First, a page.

When the display is running at a multiple of the app's frame rate, the app should specify presentation timestamps for each frame to avoid unnecessary judder. For games, the Android Frame Pacing library is helpful for correctly setting frame presentation timestamps.

setFrameRate() vs preferredDisplayModeId

WindowManager.LayoutParams.preferredDisplayModeId is another way that apps can indicate their frame rate to the platform. Some apps only want to change the display refresh rate rather than changing other display mode settings, like the display resolution. In general, use setFrameRate() instead of preferredDisplayModeId. The setFrameRate() function is easier to use because the app doesn't need to search through the list of display modes to find a mode with a specific frame rate.

setFrameRate() gives the platform more opportunities to pick a compatible frame rate in scenarios where there are multiple surfaces that are running at different frame rates. For example, consider a scenario where two apps are running in split-screen mode on a Pixel 4, where one app is playing a 24Hz video and the other is showing the user a scrollable list. Pixel 4 supports two display refresh rates: 60Hz and 90Hz. Using the preferredDisplayModeId API, the video surface is forced to pick either 60Hz or 90Hz. By calling setFrameRate() with 24Hz, the video surface gives the platform more information about the frame rate of the source video, enabling the platform to choose 90Hz for the display refresh rate, which is better than 60Hz in this scenario.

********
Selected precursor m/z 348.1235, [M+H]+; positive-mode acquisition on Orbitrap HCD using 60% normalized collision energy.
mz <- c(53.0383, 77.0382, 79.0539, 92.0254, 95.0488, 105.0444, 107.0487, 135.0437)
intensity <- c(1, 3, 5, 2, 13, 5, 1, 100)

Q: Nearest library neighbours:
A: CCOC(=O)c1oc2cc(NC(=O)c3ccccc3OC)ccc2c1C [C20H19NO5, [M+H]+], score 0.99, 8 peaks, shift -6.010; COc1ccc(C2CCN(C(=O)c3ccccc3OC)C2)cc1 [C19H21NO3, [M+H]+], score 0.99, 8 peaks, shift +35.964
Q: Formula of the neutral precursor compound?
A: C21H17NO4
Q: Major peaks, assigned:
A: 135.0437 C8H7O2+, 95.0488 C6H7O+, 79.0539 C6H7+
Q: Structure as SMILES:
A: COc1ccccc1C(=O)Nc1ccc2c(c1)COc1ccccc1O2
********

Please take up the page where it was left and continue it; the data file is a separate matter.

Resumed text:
However, there are scenarios where preferredDisplayModeId should be used instead of setFrameRate(), such as the following:

  • If the app wants to change the resolution or other display mode settings, use preferredDisplayModeId.
  • The platform will only switch display modes in response to a call to setFrameRate() if the mode switch is lightweight and unlikely to be noticeable to the user. If the app prefers to switch the display refresh rate even if it requires a heavy mode switch (for example, on an Android TV device), use preferredDisplayModeId.
  • Apps that can't handle the display running at a multiple of the app's frame rate, which requires setting presentation timestamps on each frame, should use preferredDisplayModeId.